Balbix announces $70M Series C funding round. Learn More

The Evolution of Threat Hunting

December 9, 20195 min readSecurity Posture

What Is Cyber Threat Hunting?

Wikipedia defines cyber threat hunting as “the process of proactively and iteratively searching through networks to detect and isolate advanced threats that evade existing security solutions.” In practice, cyber threat hunting is a manual process where trained hunters combine expertise in attacker behavior and techniques with deep knowledge of the networks and assets they are protecting. Today, new tools using automation and AI are emerging to truly transform cyber threat hunting into a highly efficient and effective practice – quickly detecting cyber security gaps and stopping attacks BEFORE they occur.

How does Cyber Threat Hunting work?

Cyber threat hunting teams search networks, endpoints, and datasets (e.g., log files, antivirus events) to identify malicious, suspicious, or risky activities that monitoring and detection tools did not catch or properly categorize. Three key elements of threat hunting are methodology, technology, and threat intelligence.

  • Methodology can vary depending on the approach taken within the threat hunting program, but it must be consistent and continuous. Investigation-based methodologies are reactive by nature, while a more proactive threat hunting approach combines advanced analytics and machine-learning to automate the investigative process and achieve much quicker results.
  • Technology plays a crucial role in cyber threat hunting. As with threat hunting methodology, some reactive tools such as Security Incident and Event Management (SIEM) are utilized and combined with proactive tools such as Unified Asset Inventory, Risk-based Vulnerability Management and Cyber Risk Quantification that enable quicker and more prescriptive mitigation of potential threats.
  • Threat intelligence enhances and expedites threat hunting for known threats.

From Reactive to Proactive Threat Hunting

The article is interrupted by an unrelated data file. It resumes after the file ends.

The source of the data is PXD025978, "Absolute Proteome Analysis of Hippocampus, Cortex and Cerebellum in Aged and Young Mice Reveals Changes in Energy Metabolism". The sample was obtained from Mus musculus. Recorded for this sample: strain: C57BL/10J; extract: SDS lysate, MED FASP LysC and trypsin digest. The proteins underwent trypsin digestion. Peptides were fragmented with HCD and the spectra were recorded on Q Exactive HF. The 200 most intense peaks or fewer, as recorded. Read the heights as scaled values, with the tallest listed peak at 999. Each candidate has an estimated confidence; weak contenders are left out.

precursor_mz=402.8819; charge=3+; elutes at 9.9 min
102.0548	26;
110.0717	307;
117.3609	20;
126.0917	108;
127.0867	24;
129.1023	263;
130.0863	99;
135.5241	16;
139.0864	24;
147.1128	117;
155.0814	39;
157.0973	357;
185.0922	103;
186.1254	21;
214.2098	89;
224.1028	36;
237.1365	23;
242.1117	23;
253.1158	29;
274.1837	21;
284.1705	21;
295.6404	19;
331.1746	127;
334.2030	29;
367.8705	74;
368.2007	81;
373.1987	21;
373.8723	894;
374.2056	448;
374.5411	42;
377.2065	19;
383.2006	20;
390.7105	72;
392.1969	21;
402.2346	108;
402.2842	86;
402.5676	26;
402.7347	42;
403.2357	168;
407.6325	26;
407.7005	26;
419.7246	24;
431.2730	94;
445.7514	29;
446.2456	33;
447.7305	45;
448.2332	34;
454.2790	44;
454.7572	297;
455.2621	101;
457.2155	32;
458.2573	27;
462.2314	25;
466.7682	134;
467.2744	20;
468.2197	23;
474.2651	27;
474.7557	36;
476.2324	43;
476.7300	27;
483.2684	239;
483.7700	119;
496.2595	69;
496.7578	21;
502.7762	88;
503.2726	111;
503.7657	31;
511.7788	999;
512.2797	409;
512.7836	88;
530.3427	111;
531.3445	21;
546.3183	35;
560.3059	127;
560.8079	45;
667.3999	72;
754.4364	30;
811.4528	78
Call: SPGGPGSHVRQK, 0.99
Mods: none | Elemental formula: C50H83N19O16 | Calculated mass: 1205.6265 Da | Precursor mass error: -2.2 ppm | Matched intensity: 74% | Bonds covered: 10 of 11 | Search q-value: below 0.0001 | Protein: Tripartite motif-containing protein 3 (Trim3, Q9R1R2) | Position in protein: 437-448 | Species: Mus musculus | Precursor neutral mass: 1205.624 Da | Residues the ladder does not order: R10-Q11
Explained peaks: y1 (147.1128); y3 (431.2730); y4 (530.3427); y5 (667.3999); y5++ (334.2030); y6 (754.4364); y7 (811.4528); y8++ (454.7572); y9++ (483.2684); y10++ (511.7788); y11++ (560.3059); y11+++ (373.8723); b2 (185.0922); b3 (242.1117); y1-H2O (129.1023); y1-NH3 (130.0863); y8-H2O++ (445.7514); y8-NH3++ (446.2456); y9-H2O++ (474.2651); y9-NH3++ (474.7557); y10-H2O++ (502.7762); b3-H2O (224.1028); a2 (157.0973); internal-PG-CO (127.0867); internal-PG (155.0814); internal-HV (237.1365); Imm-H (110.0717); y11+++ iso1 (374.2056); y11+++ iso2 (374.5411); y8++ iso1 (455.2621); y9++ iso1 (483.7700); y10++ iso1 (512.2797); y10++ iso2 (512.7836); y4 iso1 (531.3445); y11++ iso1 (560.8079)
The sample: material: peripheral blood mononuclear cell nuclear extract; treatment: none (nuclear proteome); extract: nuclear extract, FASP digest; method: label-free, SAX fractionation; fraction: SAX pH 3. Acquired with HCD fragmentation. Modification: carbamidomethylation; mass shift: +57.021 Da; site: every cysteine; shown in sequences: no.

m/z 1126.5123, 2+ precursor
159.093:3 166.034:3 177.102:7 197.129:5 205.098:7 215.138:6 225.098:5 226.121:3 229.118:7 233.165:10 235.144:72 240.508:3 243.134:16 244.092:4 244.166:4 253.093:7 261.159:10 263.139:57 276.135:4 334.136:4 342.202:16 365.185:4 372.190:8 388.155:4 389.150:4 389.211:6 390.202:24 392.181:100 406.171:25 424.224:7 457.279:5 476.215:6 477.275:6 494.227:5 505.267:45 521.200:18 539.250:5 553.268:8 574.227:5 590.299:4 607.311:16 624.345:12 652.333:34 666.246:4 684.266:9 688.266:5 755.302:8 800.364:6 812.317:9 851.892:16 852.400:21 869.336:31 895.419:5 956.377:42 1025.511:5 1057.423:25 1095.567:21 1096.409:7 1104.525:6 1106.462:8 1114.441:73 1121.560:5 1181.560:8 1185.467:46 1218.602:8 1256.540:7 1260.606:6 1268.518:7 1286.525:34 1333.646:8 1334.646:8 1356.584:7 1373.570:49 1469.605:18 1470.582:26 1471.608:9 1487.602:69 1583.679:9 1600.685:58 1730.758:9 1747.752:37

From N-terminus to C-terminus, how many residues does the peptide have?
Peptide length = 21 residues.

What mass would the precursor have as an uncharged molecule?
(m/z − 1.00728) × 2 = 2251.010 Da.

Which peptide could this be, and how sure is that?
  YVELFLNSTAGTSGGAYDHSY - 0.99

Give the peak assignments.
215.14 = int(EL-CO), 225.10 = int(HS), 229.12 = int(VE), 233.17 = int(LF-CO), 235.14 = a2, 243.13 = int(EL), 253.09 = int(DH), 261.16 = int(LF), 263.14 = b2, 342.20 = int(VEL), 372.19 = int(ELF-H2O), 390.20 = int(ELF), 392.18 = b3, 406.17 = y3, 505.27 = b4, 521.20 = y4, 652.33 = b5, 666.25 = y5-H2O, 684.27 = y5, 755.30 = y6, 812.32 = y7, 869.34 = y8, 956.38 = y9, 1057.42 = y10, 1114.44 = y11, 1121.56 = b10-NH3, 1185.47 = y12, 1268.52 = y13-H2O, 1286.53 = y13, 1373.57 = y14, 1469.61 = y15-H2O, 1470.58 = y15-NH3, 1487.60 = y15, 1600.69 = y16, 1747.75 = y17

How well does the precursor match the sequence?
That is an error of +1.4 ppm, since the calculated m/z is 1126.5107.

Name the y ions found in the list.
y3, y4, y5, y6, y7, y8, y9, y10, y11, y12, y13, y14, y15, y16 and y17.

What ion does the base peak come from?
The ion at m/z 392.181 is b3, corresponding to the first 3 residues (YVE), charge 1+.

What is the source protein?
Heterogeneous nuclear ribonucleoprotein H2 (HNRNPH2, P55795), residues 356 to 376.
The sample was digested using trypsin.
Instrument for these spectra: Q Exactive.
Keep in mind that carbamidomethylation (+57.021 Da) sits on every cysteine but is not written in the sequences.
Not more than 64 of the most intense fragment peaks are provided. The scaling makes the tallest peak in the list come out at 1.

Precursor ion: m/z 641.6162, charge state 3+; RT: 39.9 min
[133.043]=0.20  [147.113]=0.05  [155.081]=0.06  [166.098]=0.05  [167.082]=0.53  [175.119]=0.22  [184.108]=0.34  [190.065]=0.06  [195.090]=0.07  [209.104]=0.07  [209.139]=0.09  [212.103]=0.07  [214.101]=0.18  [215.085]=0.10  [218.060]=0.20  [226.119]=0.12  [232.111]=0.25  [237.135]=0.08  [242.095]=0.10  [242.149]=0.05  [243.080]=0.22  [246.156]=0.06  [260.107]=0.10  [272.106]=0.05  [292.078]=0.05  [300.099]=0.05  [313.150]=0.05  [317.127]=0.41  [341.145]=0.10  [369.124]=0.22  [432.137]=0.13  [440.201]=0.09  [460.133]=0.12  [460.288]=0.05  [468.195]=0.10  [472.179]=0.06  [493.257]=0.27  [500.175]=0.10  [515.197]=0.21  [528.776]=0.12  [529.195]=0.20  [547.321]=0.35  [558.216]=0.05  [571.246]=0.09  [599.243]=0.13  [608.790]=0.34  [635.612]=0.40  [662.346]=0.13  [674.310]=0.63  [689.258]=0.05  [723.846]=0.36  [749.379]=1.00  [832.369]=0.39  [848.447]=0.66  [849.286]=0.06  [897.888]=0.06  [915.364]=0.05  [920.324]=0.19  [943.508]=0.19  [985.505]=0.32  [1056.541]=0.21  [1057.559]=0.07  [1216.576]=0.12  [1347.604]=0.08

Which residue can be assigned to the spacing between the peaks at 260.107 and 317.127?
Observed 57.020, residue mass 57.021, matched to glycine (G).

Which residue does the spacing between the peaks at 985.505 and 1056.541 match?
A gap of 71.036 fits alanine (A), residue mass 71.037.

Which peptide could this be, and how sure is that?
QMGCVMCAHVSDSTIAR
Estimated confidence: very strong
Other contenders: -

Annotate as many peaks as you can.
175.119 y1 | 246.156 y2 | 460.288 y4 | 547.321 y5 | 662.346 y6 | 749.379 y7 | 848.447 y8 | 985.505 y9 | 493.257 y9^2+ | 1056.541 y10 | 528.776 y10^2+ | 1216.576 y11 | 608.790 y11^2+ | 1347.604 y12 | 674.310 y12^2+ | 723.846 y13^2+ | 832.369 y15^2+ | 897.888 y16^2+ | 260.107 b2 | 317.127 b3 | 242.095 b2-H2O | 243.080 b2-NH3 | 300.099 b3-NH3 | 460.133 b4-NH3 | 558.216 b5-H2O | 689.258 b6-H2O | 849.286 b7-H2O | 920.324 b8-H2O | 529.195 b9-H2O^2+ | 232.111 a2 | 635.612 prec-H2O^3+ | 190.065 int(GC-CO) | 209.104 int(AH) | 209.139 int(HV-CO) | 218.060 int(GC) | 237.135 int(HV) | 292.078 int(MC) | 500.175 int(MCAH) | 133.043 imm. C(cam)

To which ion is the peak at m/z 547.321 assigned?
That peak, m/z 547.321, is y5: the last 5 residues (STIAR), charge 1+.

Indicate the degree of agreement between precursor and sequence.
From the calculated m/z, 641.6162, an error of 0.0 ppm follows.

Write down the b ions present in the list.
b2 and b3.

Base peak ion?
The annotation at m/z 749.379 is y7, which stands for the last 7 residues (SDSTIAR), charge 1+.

IOC Detection

Initially, hunters sought to identify Indicators of Compromise (IOCs). At its simplest, an IOC is evidence that an attack of some sort has occurred. Examples of IOCs include malware infection, unexpected outbound traffic from an internal asset, and large outbound data transfers. The goal behind IOC identification is to shrink the 21 day average dwell time before a company detects a threat. However, an IOC approach is completely reactive as damage has already been done.

IOC Detection Timeline

IOA Detection

The reactive nature of IOC detection made infosec teams realize they needed to narrow the finding between infiltration to detection focusing on “What’s happening” and not “What has happened”. Indication of Attack (IOA) detection focuses on adversaries activities and behaviors leading up to an attack, often corresponding to the reconnaissance step of the Cyber Kill Chain. While IOA detection helps to identify threats sooner in the process, its Achilles’ Heel is that detection is still only possible after an initial infiltration event has occurred.

IOA Detection Timeline

IOR Detection

Threat hunting teams require more proactive measures and are increasingly turning their attention to indicators that are observable before the adversary has infiltrated the organization – Indicators of Risk (IORs). As with the IOC and IOA models, the threat hunter starts with a hypothesis on how attacks might be conducted, and iterates through testing. The difference with IOR is that the focus is on conducting this analysis before any attack begins.